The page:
To put change into motion, as an industry we have to start opening-up areas of conversation that will alter the way we think collectively. There is plenty of debate within the digital construction sector as to the definition and role of status codes. Generally speaking, these codes define the suitability of information within a document on a CDE (common data environment) and highlight the purpose of important pieces of information at each stage of the design and construction phases. Even though they are clear signposts to denote a document’s context, their simple use is routinely overcomplicated. Why is this the case and what can be done to override any ambiguities?
Corresponding with the RIBA stages, status codes are used by all members of the supply chain to make information traceable and represent project processes. Part of the international BIM standard, ISO 19650, there are specific status codes for a document’s purpose, meaning that these codes change as a project progresses into another period. Statuses S0-S4 are generally used by architects, structural engineers and consultants who are involved in the design stage of a building project. The latter stages, S4 and up, are typically employed during the sign-off phases at the end of stages, and pave the way for construction.
Status codes let stakeholders share information that isn’t ready for the authorisation stage, yet needs to be communicated to the relevant parties to ensure greater collaboration between those involved in the design stages. Status codes provide important clarity as to the purpose of a document; they highlight whether a document is specifically for comment, for instance. They also act as a signpost to prevent any confusion and project delays, which is beneficial to construction supply chains at large.
Even though status codes play an important role in highlighting the development of a piece of building information, their use is often misunderstood in many ways for few reasons.
One of the areas causing some confusion is in terms of the standards, which have recently changed. Companies used to work to the BS 1192-1 suite, yet this has now been amalgamated into the international, ISO 19650 standards. Whilst this transition will enable businesses from all around the world to speak a common language, the shift has inevitably created complications that could have been avoided if any pertinent changes from one standard to another were indicated. For instance, there used to be status codes that began with ‘D’. D4 represented the issue for tender stage. In the ISO standard this letter has been omitted yet, as we are creatures of habit, people are still using them. As the standards are for guidance purposes some stakeholders use “T” for Tender, which may seem logical but isn’t in the standards, meaning it just leads to inconsistency.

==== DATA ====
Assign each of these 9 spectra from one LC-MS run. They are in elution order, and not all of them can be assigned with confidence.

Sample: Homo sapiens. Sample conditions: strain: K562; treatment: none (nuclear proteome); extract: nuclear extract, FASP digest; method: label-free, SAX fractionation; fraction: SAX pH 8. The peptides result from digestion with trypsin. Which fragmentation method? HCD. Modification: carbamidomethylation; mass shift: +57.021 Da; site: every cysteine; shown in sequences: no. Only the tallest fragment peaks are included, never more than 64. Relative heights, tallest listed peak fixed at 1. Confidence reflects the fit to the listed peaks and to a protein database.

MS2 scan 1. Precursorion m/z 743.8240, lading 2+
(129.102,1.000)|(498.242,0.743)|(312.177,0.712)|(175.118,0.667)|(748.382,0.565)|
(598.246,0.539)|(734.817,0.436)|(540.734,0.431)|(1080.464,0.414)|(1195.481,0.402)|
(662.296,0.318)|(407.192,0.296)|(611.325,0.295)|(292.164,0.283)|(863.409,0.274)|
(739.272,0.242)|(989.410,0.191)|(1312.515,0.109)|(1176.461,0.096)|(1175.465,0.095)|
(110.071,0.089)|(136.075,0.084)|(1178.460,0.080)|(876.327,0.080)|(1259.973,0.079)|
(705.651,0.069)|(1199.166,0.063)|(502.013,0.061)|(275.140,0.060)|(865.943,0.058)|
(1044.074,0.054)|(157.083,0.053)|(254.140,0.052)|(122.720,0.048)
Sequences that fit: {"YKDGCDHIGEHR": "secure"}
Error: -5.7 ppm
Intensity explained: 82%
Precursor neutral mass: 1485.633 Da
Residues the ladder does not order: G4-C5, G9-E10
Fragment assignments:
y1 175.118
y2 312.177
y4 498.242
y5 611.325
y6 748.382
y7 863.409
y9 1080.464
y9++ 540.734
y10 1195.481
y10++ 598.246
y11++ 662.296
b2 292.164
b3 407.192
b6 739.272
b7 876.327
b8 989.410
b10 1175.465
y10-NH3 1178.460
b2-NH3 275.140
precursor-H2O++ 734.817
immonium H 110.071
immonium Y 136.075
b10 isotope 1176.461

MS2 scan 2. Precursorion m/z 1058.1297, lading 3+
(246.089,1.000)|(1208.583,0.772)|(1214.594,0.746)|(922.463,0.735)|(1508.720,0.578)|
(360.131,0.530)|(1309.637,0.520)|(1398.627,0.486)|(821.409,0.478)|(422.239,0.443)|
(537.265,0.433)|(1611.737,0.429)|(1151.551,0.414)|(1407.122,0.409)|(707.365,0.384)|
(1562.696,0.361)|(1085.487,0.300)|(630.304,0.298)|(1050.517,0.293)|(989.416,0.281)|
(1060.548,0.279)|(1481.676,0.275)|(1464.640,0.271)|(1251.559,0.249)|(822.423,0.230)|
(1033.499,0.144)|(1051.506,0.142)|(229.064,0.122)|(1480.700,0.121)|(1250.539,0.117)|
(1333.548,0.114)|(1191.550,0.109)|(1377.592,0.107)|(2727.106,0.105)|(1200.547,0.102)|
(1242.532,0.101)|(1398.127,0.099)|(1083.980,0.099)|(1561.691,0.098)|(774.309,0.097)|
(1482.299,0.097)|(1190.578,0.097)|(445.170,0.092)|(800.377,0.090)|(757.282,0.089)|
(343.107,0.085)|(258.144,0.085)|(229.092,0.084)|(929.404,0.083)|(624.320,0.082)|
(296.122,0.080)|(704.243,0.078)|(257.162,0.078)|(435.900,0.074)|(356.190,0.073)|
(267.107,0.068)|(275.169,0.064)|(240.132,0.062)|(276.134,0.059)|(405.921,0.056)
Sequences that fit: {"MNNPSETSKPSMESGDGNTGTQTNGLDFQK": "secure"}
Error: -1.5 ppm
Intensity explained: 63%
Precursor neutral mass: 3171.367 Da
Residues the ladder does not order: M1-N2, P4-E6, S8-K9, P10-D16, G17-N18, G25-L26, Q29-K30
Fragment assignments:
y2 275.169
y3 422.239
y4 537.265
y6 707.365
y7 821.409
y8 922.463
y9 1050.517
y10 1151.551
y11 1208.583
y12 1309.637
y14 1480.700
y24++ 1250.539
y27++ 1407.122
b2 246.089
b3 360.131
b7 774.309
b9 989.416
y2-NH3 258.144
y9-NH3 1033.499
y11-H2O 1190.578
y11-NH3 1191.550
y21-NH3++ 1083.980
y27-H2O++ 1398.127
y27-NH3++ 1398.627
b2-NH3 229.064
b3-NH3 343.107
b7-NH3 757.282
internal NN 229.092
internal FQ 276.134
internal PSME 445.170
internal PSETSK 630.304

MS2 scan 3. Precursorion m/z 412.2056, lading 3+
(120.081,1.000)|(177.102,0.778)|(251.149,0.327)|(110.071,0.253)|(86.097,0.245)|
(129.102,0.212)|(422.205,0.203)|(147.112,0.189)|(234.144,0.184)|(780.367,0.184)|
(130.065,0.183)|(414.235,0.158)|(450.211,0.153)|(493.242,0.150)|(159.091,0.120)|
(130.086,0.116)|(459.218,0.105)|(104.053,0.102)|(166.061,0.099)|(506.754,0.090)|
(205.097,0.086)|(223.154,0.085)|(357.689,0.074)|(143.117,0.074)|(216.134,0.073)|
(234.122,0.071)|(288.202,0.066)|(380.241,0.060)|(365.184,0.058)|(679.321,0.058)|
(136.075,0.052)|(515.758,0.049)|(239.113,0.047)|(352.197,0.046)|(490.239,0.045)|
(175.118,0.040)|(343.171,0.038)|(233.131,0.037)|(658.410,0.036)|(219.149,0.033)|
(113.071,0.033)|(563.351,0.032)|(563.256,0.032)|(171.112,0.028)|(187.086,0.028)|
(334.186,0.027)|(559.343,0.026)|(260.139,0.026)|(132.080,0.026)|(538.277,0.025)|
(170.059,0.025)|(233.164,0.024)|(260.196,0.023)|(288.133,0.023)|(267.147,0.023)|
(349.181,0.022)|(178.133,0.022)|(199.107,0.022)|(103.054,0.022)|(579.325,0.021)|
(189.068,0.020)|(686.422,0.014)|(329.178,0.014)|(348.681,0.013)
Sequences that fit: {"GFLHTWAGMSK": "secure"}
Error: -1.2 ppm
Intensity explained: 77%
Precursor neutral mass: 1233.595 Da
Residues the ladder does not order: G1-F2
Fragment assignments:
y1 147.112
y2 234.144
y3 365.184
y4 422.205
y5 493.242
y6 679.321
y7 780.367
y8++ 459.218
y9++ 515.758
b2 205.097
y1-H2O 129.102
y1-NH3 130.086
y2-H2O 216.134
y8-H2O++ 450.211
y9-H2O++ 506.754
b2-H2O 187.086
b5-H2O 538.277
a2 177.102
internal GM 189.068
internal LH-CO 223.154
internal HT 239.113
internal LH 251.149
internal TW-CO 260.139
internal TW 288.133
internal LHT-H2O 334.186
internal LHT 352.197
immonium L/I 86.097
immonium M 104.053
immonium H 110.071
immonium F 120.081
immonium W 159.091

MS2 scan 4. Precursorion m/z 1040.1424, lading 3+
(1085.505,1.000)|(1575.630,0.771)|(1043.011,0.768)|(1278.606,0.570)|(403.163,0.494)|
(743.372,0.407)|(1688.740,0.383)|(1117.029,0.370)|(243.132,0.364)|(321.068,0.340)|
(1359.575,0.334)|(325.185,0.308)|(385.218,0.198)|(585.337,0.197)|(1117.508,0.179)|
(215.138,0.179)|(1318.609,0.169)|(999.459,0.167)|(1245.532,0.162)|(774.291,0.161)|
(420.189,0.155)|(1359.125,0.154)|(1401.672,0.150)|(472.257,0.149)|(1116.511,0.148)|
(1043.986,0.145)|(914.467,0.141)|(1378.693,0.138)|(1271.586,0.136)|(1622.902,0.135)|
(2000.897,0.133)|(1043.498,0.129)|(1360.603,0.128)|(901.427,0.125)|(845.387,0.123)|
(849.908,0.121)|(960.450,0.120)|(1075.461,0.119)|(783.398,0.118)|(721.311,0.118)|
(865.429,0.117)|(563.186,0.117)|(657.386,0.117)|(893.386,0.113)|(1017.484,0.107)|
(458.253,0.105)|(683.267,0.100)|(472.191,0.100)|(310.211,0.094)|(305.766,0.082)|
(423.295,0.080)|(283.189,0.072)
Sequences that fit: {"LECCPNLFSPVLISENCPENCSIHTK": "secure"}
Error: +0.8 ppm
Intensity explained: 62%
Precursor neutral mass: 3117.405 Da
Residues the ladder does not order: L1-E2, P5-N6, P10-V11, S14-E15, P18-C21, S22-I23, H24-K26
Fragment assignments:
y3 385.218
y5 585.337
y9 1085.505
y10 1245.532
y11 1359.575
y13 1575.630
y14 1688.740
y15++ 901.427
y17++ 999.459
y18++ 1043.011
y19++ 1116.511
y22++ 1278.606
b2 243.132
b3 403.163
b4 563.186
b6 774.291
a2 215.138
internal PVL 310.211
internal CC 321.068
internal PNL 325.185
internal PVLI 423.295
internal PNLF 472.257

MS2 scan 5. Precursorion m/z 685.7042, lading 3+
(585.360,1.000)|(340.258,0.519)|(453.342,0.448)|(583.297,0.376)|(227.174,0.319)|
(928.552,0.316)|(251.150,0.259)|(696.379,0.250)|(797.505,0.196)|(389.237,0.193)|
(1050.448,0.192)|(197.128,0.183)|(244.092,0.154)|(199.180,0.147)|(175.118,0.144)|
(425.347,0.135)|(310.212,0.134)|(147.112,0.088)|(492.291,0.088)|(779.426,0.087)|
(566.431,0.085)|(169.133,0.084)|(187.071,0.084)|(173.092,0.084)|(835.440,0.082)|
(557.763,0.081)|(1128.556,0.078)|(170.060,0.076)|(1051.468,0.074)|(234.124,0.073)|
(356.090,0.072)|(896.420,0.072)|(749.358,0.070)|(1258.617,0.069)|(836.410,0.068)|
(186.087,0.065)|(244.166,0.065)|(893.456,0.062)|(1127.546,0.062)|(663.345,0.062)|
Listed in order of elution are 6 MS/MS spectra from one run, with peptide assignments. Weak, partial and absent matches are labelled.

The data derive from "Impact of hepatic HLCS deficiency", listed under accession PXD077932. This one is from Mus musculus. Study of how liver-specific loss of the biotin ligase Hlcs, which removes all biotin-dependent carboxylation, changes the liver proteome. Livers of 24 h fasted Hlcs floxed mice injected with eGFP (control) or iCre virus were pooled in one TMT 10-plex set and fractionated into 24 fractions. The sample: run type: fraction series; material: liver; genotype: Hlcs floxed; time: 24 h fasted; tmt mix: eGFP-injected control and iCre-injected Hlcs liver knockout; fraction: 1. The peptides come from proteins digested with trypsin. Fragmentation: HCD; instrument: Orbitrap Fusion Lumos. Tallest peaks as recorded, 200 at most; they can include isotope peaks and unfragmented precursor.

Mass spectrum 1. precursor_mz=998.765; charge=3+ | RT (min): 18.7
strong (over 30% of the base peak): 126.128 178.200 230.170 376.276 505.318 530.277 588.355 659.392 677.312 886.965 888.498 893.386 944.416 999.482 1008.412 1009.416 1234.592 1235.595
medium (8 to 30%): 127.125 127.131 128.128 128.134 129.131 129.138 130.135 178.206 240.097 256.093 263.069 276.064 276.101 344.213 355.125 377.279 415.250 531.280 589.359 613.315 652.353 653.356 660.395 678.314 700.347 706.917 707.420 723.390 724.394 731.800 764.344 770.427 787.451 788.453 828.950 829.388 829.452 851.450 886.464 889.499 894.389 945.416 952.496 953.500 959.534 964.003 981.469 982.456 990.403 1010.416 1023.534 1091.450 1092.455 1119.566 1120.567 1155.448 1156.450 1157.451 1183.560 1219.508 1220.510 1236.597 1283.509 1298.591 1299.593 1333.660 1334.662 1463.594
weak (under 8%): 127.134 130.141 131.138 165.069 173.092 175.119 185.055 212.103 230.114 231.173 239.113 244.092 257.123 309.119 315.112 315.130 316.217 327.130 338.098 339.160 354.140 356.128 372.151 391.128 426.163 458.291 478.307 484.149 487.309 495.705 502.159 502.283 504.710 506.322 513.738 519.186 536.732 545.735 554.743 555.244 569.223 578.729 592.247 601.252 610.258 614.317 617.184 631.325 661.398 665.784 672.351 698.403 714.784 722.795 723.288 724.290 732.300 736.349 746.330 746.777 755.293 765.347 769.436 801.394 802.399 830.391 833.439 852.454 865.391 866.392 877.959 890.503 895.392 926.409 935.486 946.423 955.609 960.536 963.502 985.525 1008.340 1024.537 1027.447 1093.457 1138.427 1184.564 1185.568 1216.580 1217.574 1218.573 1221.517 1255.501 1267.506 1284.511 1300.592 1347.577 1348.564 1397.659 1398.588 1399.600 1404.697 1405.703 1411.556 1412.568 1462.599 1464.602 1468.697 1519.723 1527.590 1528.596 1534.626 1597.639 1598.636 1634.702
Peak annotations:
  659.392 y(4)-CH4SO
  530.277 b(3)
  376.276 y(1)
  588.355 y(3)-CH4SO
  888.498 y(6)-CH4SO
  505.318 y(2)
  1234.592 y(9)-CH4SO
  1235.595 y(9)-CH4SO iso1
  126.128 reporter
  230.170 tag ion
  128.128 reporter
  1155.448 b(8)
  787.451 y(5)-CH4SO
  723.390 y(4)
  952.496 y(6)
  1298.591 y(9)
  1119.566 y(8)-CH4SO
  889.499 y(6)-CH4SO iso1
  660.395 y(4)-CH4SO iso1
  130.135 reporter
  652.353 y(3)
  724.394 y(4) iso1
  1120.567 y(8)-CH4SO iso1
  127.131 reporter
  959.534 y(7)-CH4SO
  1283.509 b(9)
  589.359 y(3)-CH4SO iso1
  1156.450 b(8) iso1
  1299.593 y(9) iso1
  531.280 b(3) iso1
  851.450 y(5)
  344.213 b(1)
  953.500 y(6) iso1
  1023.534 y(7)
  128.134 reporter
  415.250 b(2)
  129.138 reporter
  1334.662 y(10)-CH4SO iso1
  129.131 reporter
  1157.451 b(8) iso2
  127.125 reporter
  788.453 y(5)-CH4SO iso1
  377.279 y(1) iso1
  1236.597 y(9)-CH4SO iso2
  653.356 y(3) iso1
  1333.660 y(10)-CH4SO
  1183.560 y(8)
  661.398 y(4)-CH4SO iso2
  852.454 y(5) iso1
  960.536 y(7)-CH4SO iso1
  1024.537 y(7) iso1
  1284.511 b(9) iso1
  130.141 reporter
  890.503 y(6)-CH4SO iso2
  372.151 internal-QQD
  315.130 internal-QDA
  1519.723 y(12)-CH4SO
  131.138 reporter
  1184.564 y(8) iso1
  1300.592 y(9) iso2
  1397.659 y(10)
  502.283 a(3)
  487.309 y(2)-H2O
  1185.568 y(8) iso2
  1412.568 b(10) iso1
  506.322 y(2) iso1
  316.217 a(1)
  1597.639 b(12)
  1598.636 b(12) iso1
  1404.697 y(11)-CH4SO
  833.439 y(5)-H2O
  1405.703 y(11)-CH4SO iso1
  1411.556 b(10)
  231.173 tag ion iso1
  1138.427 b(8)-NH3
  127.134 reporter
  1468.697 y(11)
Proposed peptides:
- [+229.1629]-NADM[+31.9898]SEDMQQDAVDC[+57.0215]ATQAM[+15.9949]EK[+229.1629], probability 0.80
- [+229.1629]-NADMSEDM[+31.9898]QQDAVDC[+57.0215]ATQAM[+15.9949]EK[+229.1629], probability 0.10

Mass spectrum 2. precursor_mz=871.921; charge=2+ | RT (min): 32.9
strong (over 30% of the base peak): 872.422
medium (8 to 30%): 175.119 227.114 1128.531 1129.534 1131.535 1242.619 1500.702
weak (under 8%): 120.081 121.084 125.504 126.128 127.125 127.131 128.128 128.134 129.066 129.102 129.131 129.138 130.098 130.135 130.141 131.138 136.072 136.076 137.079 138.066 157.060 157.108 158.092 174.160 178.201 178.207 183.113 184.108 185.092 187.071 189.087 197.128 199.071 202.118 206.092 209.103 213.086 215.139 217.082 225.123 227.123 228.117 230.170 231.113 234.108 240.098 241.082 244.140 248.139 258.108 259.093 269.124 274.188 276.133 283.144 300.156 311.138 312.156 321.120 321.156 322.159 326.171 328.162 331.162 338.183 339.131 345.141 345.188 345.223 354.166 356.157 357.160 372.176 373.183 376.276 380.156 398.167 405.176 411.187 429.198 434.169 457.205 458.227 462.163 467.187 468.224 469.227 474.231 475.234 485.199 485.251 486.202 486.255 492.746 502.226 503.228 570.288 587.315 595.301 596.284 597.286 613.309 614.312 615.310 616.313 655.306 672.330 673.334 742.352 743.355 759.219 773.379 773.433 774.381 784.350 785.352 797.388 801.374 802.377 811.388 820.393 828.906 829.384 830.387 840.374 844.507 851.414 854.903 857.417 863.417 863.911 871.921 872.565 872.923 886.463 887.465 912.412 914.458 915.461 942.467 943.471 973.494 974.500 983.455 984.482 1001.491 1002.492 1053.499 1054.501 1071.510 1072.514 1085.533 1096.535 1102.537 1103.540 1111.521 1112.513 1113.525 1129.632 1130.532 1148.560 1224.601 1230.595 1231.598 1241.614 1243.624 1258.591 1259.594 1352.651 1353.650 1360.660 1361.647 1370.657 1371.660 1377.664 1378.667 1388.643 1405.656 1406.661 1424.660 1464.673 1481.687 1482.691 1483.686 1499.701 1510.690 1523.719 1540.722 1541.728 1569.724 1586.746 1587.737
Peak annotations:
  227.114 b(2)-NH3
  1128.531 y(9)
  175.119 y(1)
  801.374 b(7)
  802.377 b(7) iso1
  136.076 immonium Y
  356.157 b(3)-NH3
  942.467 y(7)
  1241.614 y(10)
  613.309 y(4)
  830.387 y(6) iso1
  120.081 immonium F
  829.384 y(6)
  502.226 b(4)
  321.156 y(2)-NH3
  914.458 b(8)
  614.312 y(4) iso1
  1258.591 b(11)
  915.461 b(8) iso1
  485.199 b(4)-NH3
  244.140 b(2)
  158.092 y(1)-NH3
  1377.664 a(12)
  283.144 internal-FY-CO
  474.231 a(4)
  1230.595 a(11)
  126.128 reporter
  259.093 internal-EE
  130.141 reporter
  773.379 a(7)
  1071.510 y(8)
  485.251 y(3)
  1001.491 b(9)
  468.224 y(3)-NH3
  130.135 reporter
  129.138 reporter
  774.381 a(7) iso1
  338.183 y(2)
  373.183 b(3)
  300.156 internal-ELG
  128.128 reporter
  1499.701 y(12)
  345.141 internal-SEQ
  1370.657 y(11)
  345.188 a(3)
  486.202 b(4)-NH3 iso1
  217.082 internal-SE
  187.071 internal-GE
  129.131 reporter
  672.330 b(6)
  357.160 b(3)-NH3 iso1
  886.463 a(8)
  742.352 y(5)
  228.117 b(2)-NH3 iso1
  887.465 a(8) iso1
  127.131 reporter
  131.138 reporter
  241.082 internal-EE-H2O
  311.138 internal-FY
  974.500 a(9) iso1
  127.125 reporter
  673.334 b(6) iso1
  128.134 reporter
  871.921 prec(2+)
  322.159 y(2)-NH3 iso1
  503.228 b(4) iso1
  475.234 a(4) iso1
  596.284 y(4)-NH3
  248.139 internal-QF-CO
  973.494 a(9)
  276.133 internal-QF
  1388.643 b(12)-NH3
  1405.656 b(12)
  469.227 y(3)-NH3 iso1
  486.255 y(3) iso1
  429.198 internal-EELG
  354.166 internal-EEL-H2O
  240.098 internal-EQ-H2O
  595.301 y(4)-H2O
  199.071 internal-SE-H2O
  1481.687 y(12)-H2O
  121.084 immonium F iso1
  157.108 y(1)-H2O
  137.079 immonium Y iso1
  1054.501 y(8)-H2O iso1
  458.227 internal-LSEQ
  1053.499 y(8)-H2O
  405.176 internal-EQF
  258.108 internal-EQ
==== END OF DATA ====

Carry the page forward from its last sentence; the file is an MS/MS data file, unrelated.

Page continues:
Further confusion can be compounded by stakeholders who misinterpret revision types. These are designed to sit next to status codes and highlight which stage of revision the document is at. The revision typically has a prefix, either a ‘P’ or ‘C’ – preliminary and contractual – although some stakeholders falsely interpret the ‘C’ as ‘construction’. Clearly, there is a demand for greater governance of or long-term assistance for companies who are not quite meeting the standard and, whether they are aware of it or not, are causing the ambiguity which ripples throughout project supply chains.
By educating workforces and ensuring the mechanisms are in place to manage the use of status codes, errors will gradually disappear. But before that happens, there does need to be greater clarity regarding a few of the updates that have been made to the ISO standards.
The ISO 19650 standards have removed the D1-D4 codes and introduced the S5 code. This leaves the question for users and organisations that were using these codes – what should they do now? What was a consistent approach has now led to inconsistency. S5 has also been added to mean “withdrawn” and should have no revision associated with it. CDEs are designed so information cannot be removed, yet how should the industry interoperate this? People will develop different solutions depending on their process and the capability of the CDE, which isn’t ideal. It is now 13 years since BS1192-1 was produced which begs the questions: are we learning our lessons or is the industry too slow to change?
Although status codes have the potential to play an important part in enabling efficiencies across construction projects, their value is not being realised at present. In the construction industry there are all manner of labels and signs to indicate how a product should be installed or whether something is a risk. Why isn’t the sector, then, making use of a process which can highlight what a document is for and whether a drawing is the right version they should be using? Whilst the change in standards has resulted in shortfalls, with the right behaviour change and governance there will be little reason as to why status codes cannot be utilised effectively in a very near future.